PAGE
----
Statutory interpretation is a question of law we review de novo. Bostelman v. People, 162 P.3d 686, 689 (Colo.2007).

In construing a statute, our primary purpose is to ascertain and give effect to the intent of the General Assembly. People v. Weiss, 133 P.3d 1180, 1184 (Colo.2006). We look first to the language of the statute itself, giving words and phrases their plain and ordinary meaning. Vigil v. Franklin, 103 P.3d 322, 327 (Colo.2004). We read words and phrases in context, and construe them according to their common usage. Bostelman, 162 P.3d at 690; Klinger v. Adams County Sch. Dist. No. 50, 130 P.3d 1027, 1031 (Colo.2006). When the statutory language is clear and unambiguous, there is no need to resort to interpretive rules and statutory construction. Jones v. Cox, 828 P.2d 218, 221 (Colo.1992).

"Access" is not defined in the Colorado Criminal Code. However, it is a term of common usage, and persons of ordinary intelligence need not guess at its meaning. We, therefore, begin with the dictionary definition in determining the plain and ordinary meaning of "access." See People v. Janousek, 871 P.2d 1189, 1196 (Colo.1994); Jaramillo, 183 P.3d at 671. Black's Law Dictionary 14 (8th ed.2004) defines the word "access" as "[a]n opportunity or ability to enter, approach, pass to and from, or communicate with."

Viewing the evidence in the light most favorable to the prosecution, Sprouse, 983 P.2d at 777, we conclude defendant accessed, within the ordinary meaning of the term, a computer system, because she communicated with the CUBLine by inputting data in response to computer-generated questions. Also, the CUBLine was described in testimony at trial sufficient to support a finding that it was a "computer system" as that term is defined in section 18-5.5-101(6), C.R.S.2007.

We reject defendant's contention that we must go beyond the ordinary meaning of the term "access" to interpret section 18-5.5-102(1)(c)-(d). We need not consider other rules of statutory interpretation because the term "access," as used in section 18-5.5-102(1)(c)-(d), is clear and unambiguous under the facts of this case. See Jones, 828 P.2d at 221.

In any event, we disagree...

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24 practice notes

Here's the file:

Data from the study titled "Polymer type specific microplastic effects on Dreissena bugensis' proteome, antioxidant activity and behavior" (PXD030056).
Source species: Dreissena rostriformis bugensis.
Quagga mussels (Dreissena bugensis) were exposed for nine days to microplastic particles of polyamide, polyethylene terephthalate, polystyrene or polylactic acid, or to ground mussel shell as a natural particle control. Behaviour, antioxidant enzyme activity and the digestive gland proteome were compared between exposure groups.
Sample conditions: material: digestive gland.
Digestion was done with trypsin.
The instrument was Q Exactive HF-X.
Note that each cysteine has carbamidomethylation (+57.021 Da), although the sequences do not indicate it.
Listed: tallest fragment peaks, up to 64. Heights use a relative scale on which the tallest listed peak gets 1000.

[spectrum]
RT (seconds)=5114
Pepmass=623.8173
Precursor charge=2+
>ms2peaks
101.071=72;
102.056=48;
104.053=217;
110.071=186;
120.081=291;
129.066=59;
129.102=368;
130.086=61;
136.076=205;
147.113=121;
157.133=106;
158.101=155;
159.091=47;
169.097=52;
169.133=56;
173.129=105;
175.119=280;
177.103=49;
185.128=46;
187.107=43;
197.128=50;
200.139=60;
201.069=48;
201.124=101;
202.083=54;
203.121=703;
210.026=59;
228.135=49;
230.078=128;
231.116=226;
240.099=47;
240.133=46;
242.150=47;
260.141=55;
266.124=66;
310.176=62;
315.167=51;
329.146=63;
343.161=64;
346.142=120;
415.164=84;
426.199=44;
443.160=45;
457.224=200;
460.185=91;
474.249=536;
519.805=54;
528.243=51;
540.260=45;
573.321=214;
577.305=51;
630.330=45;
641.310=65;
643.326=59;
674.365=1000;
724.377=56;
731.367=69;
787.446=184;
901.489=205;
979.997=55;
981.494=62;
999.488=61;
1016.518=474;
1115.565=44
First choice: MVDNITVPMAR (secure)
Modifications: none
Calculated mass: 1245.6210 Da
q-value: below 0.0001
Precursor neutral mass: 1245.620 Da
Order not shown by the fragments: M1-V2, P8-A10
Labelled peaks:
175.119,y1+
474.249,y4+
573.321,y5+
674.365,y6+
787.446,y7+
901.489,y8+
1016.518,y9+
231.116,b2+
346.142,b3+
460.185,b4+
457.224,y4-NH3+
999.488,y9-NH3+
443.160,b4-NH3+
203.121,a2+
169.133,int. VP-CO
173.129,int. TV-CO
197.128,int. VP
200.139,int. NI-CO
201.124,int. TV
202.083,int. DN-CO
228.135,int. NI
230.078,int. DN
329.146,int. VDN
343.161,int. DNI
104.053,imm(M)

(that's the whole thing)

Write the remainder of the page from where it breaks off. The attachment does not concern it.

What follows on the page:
• People v. Vigil, Court of Appeals No. 12CA0015
    • United States
    • Colorado Court of Appeals of Colorado
    • July 2, 2015
    ...charges rather than one. Because Vigil did not suffer prejudice from the simple variance, reversal is not warranted. See People v. Rice, 198 P.3d 1241, 1246 (Colo.App.2008) ("A simple variance is not a ground for reversal unless it is ... prejudicial to the defendant.").IV. Modified Unanimi......
  • People v. Scheffer, No. 06CA0780.
    • United States
    • Colorado Court of Appeals of Colorado
    • April 2, 2009
    ...determining whether the district court erroneously instructed the jury, we review the district court's decision de novo. People v. Rice, 198 P.3d 1241, 1244 (Colo.App.2008). Section 18-18-405(1)(a), C.R.S.2008, states, as relevant here, that "it is unlawful for any person knowingly to ... p......
  • Marks v. Gessler, Court of Appeals No. 12CA0549
    • United States
    • Colorado Court of Appeals of Colorado
    • August 1, 2013
    ...by a court.” Id. at 1408. Thus, the plain meaning of “administrative remedy” does not include a judicial remedy. See People v. Rice, 198 P.3d 1241, 1244 (Colo.App.2008) (using a dictionary definition to determine the plain and ordinary meaning of a statutory term).¶ 41 Our interpretation is......
  • People v. Wittrein, No. 08SC588.
    • United States
    • Colorado Supreme Court of Colorado
    • December 14, 2009
    ...to quash the subpoena but based its decision on its own in camera review instead of the psychologist-patient privilege.5 Wittrein, 198 P.3d at 1241. The court of appeals determined that nothing in the mental health records "would have changed the outcome of the defendant's trial." Id. Wittr......
  • Request a trial to view additional results
24 cases
  • People v. Vigil, Court of Appeals No. 12CA0015
    • United States
    • Colorado Court of Appeals of Colorado
    • July 2, 2015
    ...charges rather than one. Because Vigil did not suffer prejudice from the simple variance, reversal is not warranted. See People v. Rice, 198 P.3d 1241, 1246 (Colo.App.2008) ("A simple variance is not a ground for reversal unless it is ... prejudicial to the defendant.").IV. Modified Unanimi......
  • People v. Scheffer, No. 06CA0780.
    • United States
    • Colorado Court of Appeals of Colorado
    • April 2, 2009
    ...determining whether the district court erroneously instructed the jury, we review the district court's decision de novo. People v. Rice, 198 P.3d 1241, 1244 (Colo.App.2008). Section 18-18-405(1)(a), C.R.S.2008, states, as relevant here, that "it is unlawful for any person knowingly to ... p......
  • Marks v. Gessler, Court of Appeals No. 12CA0549
    • United States
    • Colorado Court of Appeals of Colorado
    • August 1, 2013
    ...by a court.” Id. at 1408. Thus, the plain meaning of “administrative remedy” does not include a judicial remedy. See People v. Rice, 198 P.3d 1241, 1244 (Colo.App.2008) (using a dictionary definition to determine the plain and ordinary meaning of a statutory term).¶ 41 Our interpretation is......
  • People v. Wittrein, No. 08SC588.
    • United States
    • Colorado Supreme Court of Colorado
    • December 14, 2009
    ...to quash the subpoena but based its decision on its own in camera review instead of the psychologist-patient privilege.5 Wittrein, 198 P.3d at 1241. The court of appeals determined that nothing in the mental health records "would have changed the outcome of the defendant's trial." Id. Wittr......
  • Request a trial to view additional results